A 10-year-old schoolboy accidentally hanged himself with a SCARF in his bedroom as a result of “childhood curiosity”, an inquest heard.
Tragic Alfie Hyett, was found unconscious by his devastated mother Louise Hembrow, 43, on the evening of March 9 last year.
The youngster was rushed to Hereford County Hospital but could not be revived despite the efforts of paramedics and doctors.
At the time mum Louise believed her son had taken part in the notorious “choking game”, where the brain is starved of oxygen to create an adrenaline rush.
But an inquest heard that officers investigating the possible link with the craze discovered no evidence that Alfie had knowledge of it.
On Monday (8/1) a coroner ruled Alfie had took his own life but that he had not intended to do so.
The hearing at Hereford Town Hall was told the schoolboy may have accidentally hanged himself and could have watched himself die in the mirror.
Assistant Deputy Coroner for Herefordshire Mark Bricknell said: “I do not think he would have intended to take his own life or cause himself serious harm.
“I think that this was an act of childhood curiosity or experimentation or absentmindedness.”
He added that Alfie would not have understood the risks involved and he believed the outcome was a “complete accident”.
The inquest heard that Alfie was a “very happy” schoolboy with plenty to look forward to.
His parents had split up some years previously but Alfie did not seem to suffer adversely from this.
Giving evidence, Louise said that on the day of his death and in the days before, there was nothing unusual or strange about his behaviour.
He appeared “as jolly as ever” after school that day and had prepared a packed lunch for the following day and made his mum a cup of tea.
But when Alfie did not respond to her calls later that evening, she entered his room where she found his lifeless body.
She performed CPR and an ambulance was called which took him to hospital.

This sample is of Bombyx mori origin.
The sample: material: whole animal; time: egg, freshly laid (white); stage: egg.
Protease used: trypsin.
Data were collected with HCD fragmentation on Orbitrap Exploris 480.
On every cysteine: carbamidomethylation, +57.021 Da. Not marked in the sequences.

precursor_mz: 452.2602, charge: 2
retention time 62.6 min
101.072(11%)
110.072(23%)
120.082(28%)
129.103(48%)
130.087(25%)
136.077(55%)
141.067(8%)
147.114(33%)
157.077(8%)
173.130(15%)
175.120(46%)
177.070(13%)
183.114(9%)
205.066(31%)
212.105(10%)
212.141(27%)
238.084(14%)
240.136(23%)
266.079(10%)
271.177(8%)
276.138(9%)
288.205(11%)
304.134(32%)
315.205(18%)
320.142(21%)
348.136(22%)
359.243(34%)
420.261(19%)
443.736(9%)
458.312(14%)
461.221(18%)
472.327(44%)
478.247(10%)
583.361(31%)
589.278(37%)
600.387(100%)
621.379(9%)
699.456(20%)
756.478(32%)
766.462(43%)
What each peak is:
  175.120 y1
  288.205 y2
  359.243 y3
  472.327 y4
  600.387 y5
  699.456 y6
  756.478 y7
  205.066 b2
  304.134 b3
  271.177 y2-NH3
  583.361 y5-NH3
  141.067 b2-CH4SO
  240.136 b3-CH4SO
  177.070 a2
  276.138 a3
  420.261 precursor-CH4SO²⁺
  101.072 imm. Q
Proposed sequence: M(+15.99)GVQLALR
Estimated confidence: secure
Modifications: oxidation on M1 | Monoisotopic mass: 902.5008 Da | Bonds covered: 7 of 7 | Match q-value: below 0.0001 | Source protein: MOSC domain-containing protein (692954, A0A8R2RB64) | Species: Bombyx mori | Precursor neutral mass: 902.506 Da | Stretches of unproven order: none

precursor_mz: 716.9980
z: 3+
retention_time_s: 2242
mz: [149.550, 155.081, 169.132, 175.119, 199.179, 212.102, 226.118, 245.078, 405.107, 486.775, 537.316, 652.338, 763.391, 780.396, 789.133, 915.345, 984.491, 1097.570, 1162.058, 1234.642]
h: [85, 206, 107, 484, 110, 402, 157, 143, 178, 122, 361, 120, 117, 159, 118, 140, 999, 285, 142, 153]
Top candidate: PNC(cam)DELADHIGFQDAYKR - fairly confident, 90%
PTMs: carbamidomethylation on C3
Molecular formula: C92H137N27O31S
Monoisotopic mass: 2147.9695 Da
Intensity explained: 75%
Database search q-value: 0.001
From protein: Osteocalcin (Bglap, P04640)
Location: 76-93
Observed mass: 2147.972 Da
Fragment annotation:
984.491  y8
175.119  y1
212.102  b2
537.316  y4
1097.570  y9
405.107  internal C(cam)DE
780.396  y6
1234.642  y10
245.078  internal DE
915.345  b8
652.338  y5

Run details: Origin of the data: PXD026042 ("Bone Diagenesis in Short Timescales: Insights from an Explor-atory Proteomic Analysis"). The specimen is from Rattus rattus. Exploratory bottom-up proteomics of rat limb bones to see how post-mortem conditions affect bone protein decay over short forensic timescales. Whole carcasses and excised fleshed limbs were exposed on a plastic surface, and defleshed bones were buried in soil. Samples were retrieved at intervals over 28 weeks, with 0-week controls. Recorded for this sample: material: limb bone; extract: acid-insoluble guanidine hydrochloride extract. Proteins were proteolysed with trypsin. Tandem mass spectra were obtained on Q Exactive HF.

She said: “He was a very happy boy.
“I really have no idea what happened and no explanation for it at all.”
Dr Keith McCarthy, a pathologist at Hereford County Hospital, conducted a post-mortem examination on March 15.
He concluded that Alfie died of vagal inhibition, secondary to self-inflicted hanging.
Vagal inhibition causes sudden death within seconds or a minute or two due to minor trauma or relatively harmless stimulation of the vagus nerve.
Katie Steiner, Alfie’s teacher at St Thomas Cantilupe School, described him as a “happy” boy who was often “funny” and “silly”.
She said that he was very well-loved by other children and was full of life, adding that he was not bullied and there had been nothing unusual about his behaviour that day.
Detective Sergeant Mark Jinks, of West Mercia Police, said he found no link to the “choking craze” Alfie’s mum had feared.
He added: “We investigated a possible link with the game and discovered no evidence that Alfie had knowledge of it or had been looking at it.
“The strongest scenario is that it was a deliberate act of self-suspension but without the intent to die.
“He strikes me as a curious boy.
“In his room a full-length mirror had been moved slightly so it’s possible he had been looking at himself in the mirror while doing it.”
Det Sgt Jinks said he could not conclude the parent’s separation was enough reason for Alfie to harm himself.
He added that it did not “sit comfortably” with him that a 10-year-old would intend to take their own life.
Verdict: Accidental death.